The external fund manager backed by Berkshire Hathaway's Charlie Munger, Li Lu, makes no bones about it when he says 'The biggest investment risk is not the volatility of prices, but whether you will suffer a permanent loss of capital.' When we think about how risky a company is, we always like to look at its use of debt, since debt overload can lead to ruin. As with many other companies Iterum Therapeutics plc (NASDAQ:ITRM) makes use of debt. But the real question is whether this debt is making the company risky.
What Risk Does Debt Bring?
Debt and other liabilities become risky for a business when it cannot easily fulfill those obligations, either with free cash flow or by raising capital at an attractive price. In the worst case scenario, a company can go bankrupt if it cannot pay its creditors. However, a more frequent (but still costly) occurrence is where a company must issue shares at bargain-basement prices, permanently diluting shareholders, just to shore up its balance sheet. Of course, the upside of debt is that it often represents cheap capital, especially when it replaces dilution in a company with the ability to reinvest at high rates of return. The first step when considering a company's debt levels is to consider its cash and debt together.
What Is Iterum Therapeutics's Debt?
You can click the graphic below for the historical numbers, but it shows that Iterum Therapeutics had US$25.7m of debt in June 2021, down from US$38.7m, one year before. However, its balance sheet shows it holds US$93.7m in cash, so it actually has US$68.0m net cash.
A Look At Iterum Therapeutics' Liabilities
We can see from the most recent balance sheet that Iterum Therapeutics had liabilities of US$34.4m falling due within a year, and liabilities of US$24.5m due beyond that. On the other hand, it had cash of US$93.7m and US$994.0k worth of receivables due within a year. So it can boast US$35.9m more liquid assets than total liabilities.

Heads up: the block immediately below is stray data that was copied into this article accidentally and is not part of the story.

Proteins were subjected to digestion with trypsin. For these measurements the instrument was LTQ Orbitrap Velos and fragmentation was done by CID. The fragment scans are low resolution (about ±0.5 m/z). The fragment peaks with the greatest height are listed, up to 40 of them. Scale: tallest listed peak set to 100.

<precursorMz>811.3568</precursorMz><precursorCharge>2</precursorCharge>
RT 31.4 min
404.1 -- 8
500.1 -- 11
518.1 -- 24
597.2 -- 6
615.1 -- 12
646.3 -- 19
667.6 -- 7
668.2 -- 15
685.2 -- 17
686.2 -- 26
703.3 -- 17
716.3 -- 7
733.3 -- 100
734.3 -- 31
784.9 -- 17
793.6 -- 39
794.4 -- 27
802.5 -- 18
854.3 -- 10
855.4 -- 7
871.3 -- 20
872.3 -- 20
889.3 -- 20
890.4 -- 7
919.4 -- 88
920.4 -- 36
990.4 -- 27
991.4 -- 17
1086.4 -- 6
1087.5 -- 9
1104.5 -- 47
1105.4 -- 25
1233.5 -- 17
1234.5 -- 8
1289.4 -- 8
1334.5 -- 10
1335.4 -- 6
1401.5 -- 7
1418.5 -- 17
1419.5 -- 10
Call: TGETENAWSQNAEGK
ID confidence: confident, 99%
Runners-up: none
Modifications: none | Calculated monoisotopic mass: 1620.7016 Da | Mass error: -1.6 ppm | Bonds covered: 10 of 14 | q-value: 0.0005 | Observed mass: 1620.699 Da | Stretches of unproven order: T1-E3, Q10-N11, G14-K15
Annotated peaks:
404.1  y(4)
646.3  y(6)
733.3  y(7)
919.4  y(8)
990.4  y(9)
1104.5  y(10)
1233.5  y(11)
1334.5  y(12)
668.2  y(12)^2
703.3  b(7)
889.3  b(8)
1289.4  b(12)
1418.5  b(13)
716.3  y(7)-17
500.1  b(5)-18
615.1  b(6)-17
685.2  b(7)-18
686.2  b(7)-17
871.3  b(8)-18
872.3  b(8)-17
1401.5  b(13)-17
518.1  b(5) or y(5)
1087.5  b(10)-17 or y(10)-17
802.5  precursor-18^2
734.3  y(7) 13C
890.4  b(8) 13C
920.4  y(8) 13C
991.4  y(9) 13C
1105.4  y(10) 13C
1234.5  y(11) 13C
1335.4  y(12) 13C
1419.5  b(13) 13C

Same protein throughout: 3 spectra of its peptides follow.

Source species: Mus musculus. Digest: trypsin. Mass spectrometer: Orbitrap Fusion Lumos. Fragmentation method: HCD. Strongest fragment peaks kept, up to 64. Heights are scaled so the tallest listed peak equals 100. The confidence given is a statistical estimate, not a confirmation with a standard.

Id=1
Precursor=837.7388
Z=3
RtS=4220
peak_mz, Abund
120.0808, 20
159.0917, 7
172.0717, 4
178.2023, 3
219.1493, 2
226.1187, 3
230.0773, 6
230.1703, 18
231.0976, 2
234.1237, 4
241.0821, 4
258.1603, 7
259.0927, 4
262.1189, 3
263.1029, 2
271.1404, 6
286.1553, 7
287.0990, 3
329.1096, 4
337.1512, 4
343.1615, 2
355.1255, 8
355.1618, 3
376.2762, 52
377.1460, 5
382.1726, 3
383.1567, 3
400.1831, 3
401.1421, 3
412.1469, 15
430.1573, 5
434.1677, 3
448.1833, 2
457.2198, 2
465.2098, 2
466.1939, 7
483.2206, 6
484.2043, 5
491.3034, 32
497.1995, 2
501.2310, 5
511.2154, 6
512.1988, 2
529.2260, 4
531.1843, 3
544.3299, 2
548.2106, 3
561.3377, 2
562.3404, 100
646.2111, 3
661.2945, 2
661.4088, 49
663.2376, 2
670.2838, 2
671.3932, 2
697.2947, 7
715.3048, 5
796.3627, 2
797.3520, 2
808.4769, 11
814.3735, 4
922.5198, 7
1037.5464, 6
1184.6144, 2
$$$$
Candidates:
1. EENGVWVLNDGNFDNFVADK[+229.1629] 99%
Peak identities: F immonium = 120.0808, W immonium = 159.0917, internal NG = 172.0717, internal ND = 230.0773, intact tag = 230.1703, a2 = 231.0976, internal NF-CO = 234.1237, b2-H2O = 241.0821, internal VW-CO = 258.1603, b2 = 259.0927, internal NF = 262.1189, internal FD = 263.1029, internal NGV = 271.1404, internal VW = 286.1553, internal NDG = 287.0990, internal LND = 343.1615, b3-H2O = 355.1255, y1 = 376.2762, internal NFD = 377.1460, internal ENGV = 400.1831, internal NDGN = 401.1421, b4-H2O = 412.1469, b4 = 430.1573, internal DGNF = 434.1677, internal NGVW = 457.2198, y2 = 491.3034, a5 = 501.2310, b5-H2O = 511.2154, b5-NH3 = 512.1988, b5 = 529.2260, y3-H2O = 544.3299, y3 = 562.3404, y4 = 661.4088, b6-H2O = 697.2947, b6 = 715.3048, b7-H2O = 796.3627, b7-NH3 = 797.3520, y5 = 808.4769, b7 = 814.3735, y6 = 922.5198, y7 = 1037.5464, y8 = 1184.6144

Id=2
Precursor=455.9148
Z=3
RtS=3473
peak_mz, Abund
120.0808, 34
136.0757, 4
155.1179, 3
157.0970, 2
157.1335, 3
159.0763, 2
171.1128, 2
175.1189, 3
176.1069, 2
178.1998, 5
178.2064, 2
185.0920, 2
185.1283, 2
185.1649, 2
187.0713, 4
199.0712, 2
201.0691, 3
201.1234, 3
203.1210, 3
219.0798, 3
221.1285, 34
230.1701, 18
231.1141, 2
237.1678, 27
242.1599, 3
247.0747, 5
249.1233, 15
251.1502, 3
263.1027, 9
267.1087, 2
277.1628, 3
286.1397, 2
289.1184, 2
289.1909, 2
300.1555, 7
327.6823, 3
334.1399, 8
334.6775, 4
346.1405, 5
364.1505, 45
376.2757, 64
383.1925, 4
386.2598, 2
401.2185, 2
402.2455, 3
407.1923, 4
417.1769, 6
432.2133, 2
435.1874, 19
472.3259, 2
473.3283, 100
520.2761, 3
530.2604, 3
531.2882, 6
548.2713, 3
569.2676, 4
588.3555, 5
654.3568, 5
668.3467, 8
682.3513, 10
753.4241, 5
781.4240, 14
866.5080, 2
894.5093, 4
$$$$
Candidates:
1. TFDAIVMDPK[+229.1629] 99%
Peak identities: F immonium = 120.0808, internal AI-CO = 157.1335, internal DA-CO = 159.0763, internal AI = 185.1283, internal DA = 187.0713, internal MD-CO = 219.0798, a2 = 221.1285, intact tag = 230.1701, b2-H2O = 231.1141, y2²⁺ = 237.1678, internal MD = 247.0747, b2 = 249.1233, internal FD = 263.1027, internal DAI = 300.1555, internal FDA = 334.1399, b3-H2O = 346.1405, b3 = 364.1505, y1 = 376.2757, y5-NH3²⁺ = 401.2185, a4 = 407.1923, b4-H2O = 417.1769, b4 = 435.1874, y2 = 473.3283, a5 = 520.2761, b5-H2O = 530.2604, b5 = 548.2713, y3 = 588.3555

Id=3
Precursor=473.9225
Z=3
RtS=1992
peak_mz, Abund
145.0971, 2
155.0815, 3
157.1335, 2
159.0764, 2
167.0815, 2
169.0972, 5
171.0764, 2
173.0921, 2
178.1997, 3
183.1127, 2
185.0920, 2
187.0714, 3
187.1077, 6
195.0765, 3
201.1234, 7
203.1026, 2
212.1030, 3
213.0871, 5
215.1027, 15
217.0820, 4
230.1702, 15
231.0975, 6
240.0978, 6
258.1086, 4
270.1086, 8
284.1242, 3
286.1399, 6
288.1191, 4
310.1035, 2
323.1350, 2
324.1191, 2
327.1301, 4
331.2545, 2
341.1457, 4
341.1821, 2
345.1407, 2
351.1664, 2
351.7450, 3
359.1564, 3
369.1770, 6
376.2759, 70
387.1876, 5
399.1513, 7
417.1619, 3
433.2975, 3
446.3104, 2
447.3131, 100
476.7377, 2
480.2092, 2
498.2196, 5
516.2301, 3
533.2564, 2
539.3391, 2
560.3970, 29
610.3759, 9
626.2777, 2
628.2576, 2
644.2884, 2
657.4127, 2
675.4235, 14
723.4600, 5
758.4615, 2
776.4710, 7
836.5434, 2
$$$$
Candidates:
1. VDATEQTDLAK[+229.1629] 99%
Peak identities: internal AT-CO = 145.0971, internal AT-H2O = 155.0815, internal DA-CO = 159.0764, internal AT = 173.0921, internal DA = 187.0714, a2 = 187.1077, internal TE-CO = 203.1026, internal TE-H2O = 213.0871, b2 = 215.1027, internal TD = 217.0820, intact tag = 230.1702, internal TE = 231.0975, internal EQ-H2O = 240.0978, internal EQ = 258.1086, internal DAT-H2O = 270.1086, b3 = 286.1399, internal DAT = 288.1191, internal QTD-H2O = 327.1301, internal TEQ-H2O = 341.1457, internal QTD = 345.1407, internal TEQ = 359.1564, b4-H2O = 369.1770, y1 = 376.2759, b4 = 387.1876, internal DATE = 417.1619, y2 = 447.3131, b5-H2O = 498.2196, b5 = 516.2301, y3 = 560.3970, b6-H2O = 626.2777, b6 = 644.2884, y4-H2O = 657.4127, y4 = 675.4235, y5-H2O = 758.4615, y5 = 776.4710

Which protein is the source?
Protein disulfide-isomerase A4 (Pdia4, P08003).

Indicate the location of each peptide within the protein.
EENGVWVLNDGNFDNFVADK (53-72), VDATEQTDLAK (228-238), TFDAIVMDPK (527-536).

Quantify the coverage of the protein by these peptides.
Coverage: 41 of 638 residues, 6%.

This excess liquidity is a great indication that Iterum Therapeutics' balance sheet is almost as strong as Fort Knox. On this view, lenders should feel as safe as the beloved of a black-belt karate master. Succinctly put, Iterum Therapeutics boasts net cash, so it's fair to say it does not have a heavy debt load! The balance sheet is clearly the area to focus on when you are analysing debt. But ultimately the future profitability of the business will decide if Iterum Therapeutics can strengthen its balance sheet over time. So if you're focused on the future you can check out this free report showing analyst profit forecasts.
Given it has no significant operating revenue at the moment, shareholders will be hoping Iterum Therapeutics can make progress and gain better traction for the business, before it runs low on cash.
So How Risky Is Iterum Therapeutics?
By their very nature companies that are losing money are more risky than those with a long history of profitability. And the fact is that over the last twelve months Iterum Therapeutics lost money at the earnings before interest and tax (EBIT) line. And over the same period it saw negative free cash outflow of US$23m and booked a US$115m accounting loss. With only US$68.0m on the balance sheet, it would appear that its going to need to raise capital again soon. Even though its balance sheet seems sufficiently liquid, debt always makes us a little nervous if a company doesn't produce free cash flow regularly. The balance sheet is clearly the area to focus on when you are analysing debt. But ultimately, every company can contain risks that exist outside of the balance sheet. For instance, we've identified 5 warning signs for Iterum Therapeutics (2 are a bit concerning) you should be aware of.
Of course, if you're the type of investor who prefers buying stocks without the burden of debt, then don't hesitate to discover our exclusive list of net cash growth stocks, today.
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What are the risks and opportunities for Iterum Therapeutics?
Revenue is forecast to grow 75.6% per year
Earnings have grown 0.6% per year over the past 5 years
Earnings are forecast to decline by an average of 3.3% per year for the next 3 years
Makes less than USD$1m in revenue ($0)
Does not have a meaningful market cap ($18M)
Volatile share price over the past 3 months
Currently unprofitable and not forecast to become profitable over the next 3 years
This article by Simply Wall St is general in nature. We provide commentary based on historical data and analyst forecasts only using an unbiased methodology and our articles are not intended to be financial advice. It does not constitute a recommendation to buy or sell any stock, and does not take account of your objectives, or your financial situation. We aim to bring you long-term focused analysis driven by fundamental data. Note that our analysis may not factor in the latest price-sensitive company announcements or qualitative material. Simply Wall St has no position in any stocks mentioned.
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